How would you crop, mat, and frame this image?

Started Dec 10, 2006 | Discussions thread
(unknown member) Forum Pro • Posts: 10,011
A little about contrast

One of those “for what it’s worth” posts:

I’m a great believer in giving names to things, because once you can name something, you can get control over it. One of the “things” I consciously name and think about when looking at an image is contrast. I stare at the image with contrast in mind and try to see where the contrast seems to work and where it might be made to work better.

Contrast occurs in lots of ways, some of which are:

  • focus: sharp vs. blurred

  • hue: red vs. green

  • size: larger vs. smaller

  • number: many vs. few

  • texture: rough vs. smooth

  • saturation: more vs. less

  • brightness: brighter vs. darker

I could go on (and on) about all of these, but take just the last: brightness. Sometimes to get a better sense of how brightness is working in an image, I dupe the image and desaturate it (no fancy filters; just take out all the color). Then look at the gray tones and see what I can see regarding contrast. If you toggle back and forth between the color and B/W images, your eye learns to disregard differences in hue and notice the sameness and differences in brightness.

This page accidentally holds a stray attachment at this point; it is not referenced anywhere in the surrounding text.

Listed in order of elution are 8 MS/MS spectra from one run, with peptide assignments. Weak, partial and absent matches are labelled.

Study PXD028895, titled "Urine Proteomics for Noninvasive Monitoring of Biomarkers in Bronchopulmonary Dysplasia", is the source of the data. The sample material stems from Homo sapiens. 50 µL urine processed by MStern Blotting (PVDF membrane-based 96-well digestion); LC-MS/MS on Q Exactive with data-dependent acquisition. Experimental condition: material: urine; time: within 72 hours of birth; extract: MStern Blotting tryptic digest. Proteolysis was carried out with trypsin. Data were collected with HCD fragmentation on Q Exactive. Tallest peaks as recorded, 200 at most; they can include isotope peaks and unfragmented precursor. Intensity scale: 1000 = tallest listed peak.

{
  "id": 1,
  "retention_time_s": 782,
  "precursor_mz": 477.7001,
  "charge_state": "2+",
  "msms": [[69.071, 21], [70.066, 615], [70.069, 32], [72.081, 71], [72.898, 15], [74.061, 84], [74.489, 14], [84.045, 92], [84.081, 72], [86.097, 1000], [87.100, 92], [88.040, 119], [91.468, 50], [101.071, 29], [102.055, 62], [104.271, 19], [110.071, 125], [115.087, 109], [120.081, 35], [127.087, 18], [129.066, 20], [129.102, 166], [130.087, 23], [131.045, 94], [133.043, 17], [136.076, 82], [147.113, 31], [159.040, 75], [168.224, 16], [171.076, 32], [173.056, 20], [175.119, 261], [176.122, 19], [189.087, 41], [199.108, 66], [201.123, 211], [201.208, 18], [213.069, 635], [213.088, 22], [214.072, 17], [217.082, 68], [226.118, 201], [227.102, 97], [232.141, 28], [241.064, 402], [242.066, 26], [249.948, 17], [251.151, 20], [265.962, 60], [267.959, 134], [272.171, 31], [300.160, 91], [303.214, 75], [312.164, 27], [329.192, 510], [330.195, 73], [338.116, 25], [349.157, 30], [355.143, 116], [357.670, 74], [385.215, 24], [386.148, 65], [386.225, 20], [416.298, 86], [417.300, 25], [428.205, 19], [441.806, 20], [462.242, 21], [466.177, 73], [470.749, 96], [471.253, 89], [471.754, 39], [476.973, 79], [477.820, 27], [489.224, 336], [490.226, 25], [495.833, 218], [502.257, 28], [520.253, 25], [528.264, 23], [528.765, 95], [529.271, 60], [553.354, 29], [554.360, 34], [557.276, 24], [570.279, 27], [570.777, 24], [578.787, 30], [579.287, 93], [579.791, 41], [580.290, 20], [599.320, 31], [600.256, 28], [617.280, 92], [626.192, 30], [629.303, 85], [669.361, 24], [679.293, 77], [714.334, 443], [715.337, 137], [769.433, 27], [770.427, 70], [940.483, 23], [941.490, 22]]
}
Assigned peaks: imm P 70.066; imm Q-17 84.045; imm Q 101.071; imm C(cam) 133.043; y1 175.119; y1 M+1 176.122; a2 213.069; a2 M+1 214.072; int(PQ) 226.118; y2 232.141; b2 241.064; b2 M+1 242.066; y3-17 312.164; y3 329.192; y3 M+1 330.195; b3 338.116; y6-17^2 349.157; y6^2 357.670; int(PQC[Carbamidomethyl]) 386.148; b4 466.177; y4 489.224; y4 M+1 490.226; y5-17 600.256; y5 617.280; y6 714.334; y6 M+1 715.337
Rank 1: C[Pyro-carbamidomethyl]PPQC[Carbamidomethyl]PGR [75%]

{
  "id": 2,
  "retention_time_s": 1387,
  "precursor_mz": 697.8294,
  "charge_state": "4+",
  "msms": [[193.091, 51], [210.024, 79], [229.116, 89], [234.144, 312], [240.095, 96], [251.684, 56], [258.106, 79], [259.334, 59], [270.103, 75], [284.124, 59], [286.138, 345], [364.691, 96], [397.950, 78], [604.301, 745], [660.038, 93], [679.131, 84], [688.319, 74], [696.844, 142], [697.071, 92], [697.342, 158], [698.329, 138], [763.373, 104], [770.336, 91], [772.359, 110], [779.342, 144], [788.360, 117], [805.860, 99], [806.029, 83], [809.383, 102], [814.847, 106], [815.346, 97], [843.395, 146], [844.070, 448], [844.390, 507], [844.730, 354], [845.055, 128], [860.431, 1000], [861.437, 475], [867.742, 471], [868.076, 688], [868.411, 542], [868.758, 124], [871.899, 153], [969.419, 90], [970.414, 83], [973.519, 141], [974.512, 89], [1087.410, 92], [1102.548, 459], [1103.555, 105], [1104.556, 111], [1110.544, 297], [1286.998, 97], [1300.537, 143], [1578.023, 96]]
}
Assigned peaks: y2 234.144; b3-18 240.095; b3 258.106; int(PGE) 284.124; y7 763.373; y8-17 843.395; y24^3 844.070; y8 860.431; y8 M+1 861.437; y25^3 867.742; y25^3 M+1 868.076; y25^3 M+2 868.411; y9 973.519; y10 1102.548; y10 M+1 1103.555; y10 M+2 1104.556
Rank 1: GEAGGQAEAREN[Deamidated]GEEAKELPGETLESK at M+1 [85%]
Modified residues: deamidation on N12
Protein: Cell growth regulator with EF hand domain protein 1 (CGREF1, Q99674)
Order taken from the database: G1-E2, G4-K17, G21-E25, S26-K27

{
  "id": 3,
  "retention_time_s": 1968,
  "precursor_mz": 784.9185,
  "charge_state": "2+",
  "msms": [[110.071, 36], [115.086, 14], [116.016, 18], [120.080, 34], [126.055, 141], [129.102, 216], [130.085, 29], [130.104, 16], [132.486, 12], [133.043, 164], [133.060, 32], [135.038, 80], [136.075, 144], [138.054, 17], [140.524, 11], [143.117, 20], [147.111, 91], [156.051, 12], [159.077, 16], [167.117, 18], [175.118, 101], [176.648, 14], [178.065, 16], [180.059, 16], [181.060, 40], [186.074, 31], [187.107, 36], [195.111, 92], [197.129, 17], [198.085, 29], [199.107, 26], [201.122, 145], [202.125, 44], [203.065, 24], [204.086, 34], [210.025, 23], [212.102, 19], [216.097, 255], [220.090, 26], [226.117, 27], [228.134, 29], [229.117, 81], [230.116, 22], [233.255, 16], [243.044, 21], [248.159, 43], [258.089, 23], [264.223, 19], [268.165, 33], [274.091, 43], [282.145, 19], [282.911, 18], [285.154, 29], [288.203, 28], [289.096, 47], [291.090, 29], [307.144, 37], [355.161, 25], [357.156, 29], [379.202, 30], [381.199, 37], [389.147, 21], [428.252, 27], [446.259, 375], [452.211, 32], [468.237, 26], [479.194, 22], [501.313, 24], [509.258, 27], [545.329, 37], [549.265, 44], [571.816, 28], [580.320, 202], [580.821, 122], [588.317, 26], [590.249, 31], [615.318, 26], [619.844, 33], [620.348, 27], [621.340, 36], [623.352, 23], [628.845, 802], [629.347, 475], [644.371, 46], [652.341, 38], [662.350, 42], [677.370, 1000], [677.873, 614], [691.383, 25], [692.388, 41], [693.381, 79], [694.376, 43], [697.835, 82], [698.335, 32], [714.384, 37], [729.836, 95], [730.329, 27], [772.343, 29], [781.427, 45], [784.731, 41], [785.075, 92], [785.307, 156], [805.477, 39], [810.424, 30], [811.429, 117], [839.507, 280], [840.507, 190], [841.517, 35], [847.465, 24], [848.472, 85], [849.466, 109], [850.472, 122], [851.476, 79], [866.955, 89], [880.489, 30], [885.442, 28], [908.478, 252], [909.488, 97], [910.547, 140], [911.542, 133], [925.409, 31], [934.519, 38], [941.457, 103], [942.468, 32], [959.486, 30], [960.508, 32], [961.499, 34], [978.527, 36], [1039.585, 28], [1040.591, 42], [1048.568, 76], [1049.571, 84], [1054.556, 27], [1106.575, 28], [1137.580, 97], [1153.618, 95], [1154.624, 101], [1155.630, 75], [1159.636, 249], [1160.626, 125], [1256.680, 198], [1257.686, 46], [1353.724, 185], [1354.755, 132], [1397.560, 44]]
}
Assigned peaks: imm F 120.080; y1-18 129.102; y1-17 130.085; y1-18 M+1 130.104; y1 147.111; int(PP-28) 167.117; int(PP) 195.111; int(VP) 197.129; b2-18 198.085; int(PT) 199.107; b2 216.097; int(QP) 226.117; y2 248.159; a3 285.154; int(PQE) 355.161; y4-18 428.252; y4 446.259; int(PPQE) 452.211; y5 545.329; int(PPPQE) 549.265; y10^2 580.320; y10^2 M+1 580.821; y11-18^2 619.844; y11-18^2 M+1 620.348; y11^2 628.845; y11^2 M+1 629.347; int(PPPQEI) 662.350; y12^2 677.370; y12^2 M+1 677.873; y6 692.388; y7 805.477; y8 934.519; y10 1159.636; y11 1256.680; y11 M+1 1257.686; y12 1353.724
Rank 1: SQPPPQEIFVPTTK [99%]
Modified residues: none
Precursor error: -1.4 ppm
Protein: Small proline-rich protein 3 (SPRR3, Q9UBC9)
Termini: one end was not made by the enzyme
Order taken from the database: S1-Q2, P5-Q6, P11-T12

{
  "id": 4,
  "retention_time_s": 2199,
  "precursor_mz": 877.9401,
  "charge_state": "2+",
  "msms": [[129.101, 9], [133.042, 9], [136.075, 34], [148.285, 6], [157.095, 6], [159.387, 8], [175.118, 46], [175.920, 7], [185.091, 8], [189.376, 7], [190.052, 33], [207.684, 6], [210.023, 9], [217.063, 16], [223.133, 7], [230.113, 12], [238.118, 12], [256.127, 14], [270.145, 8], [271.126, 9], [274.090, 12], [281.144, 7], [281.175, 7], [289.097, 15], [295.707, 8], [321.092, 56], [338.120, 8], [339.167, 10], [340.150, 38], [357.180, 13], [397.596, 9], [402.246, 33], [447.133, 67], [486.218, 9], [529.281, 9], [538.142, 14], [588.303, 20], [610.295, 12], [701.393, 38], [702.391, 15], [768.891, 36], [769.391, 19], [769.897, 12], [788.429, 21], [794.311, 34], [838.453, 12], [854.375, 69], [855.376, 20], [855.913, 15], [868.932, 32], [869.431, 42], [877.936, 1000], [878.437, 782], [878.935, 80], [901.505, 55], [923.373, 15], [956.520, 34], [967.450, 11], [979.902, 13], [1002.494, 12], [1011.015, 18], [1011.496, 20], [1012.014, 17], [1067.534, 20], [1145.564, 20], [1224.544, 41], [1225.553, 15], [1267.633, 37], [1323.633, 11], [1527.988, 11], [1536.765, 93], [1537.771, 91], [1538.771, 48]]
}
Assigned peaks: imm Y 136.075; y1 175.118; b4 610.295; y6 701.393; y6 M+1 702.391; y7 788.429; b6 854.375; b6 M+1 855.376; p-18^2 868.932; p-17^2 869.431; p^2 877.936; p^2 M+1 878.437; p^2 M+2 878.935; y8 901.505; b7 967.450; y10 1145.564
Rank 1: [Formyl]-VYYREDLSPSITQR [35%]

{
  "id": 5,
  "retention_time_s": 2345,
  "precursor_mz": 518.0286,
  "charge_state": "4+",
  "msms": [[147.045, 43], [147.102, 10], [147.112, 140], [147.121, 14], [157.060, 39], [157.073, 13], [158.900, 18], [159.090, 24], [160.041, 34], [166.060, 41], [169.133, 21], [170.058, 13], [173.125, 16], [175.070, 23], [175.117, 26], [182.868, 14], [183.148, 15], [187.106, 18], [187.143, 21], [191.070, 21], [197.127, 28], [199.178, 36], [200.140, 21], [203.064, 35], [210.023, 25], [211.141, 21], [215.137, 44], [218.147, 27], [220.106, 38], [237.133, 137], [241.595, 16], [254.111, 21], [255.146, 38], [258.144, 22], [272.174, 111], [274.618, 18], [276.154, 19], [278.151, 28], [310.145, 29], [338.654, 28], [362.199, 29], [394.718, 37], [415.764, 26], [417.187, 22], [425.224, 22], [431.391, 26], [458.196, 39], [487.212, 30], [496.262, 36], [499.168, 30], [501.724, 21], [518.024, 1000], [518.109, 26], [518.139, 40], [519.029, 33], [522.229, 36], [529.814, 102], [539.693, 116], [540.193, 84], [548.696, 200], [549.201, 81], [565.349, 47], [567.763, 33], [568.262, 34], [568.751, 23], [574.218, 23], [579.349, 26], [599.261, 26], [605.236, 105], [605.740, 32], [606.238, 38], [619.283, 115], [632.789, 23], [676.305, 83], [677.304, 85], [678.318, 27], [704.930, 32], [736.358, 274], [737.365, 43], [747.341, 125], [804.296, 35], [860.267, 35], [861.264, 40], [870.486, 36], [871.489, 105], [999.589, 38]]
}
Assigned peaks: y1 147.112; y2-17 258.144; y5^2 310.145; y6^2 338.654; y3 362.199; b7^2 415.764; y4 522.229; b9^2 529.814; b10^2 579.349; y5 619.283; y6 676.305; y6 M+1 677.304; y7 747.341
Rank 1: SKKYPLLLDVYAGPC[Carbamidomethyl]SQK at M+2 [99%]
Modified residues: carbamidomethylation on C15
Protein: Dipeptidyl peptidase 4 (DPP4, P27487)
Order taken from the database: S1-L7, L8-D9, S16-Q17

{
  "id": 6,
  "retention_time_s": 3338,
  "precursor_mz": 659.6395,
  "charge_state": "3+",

This image is a good example. When I first looked at it, I immediately felt that the face was getting lost for want of contrast between the front edge of the face and the background. So I went at the retouching with this (among other things) in mind. Certain points in particular -- 1 through 3 -- stood out as “test places” where I wanted to increase contrast.

If you zoom in close at these points in the original, the weak contrast becomes much more noticeable. If you want to quantify the differences, bring up the info palette, set it to read HSB values, and hover over the background and foreground in these areas. Here are close-ups and (approximate) B values in each of the three.

Although I generally don’t go “by the numbers,” checking them is a useful way to discover whether you’re seeing what you think you’re seeing. Surprises are always instructive.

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~ Peano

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